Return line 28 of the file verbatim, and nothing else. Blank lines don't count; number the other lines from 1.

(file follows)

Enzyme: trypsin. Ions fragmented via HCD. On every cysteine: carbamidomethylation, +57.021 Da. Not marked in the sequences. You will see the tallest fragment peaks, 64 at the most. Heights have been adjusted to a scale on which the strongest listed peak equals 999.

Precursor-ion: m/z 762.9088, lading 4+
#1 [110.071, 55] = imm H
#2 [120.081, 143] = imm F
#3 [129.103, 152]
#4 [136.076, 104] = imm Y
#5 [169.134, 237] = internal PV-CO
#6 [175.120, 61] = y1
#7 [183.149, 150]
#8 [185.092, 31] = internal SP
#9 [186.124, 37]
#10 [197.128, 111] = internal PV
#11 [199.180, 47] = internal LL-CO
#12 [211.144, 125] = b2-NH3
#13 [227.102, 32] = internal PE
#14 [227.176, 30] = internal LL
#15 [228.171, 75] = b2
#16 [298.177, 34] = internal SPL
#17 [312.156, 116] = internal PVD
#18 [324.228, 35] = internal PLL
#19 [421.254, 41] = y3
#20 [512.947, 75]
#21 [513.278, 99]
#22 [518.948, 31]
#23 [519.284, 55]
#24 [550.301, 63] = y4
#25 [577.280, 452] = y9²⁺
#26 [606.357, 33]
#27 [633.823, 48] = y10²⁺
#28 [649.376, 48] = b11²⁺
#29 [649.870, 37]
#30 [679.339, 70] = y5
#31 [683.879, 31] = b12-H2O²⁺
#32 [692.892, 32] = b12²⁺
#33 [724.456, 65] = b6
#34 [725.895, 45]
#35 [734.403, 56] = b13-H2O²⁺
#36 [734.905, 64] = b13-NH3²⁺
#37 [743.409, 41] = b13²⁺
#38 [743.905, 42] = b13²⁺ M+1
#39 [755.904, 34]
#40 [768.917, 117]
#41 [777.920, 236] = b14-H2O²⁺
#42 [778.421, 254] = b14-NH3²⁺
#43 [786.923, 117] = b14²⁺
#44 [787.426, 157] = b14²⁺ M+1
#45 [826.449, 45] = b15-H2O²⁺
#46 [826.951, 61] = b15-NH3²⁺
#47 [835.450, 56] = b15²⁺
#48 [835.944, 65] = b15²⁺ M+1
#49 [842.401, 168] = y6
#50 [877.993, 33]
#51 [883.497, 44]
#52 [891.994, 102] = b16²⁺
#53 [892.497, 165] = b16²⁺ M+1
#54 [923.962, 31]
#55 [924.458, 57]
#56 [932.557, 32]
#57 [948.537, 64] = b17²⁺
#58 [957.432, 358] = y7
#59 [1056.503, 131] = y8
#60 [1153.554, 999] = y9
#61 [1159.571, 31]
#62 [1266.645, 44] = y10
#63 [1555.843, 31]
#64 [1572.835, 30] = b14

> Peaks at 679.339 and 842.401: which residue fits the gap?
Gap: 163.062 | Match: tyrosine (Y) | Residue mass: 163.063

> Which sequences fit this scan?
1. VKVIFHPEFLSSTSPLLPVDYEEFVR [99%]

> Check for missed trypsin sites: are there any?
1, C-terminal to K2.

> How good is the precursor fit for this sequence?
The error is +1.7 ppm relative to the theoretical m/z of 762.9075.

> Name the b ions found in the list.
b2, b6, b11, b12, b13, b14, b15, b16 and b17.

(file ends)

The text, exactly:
#26 [606.357, 33]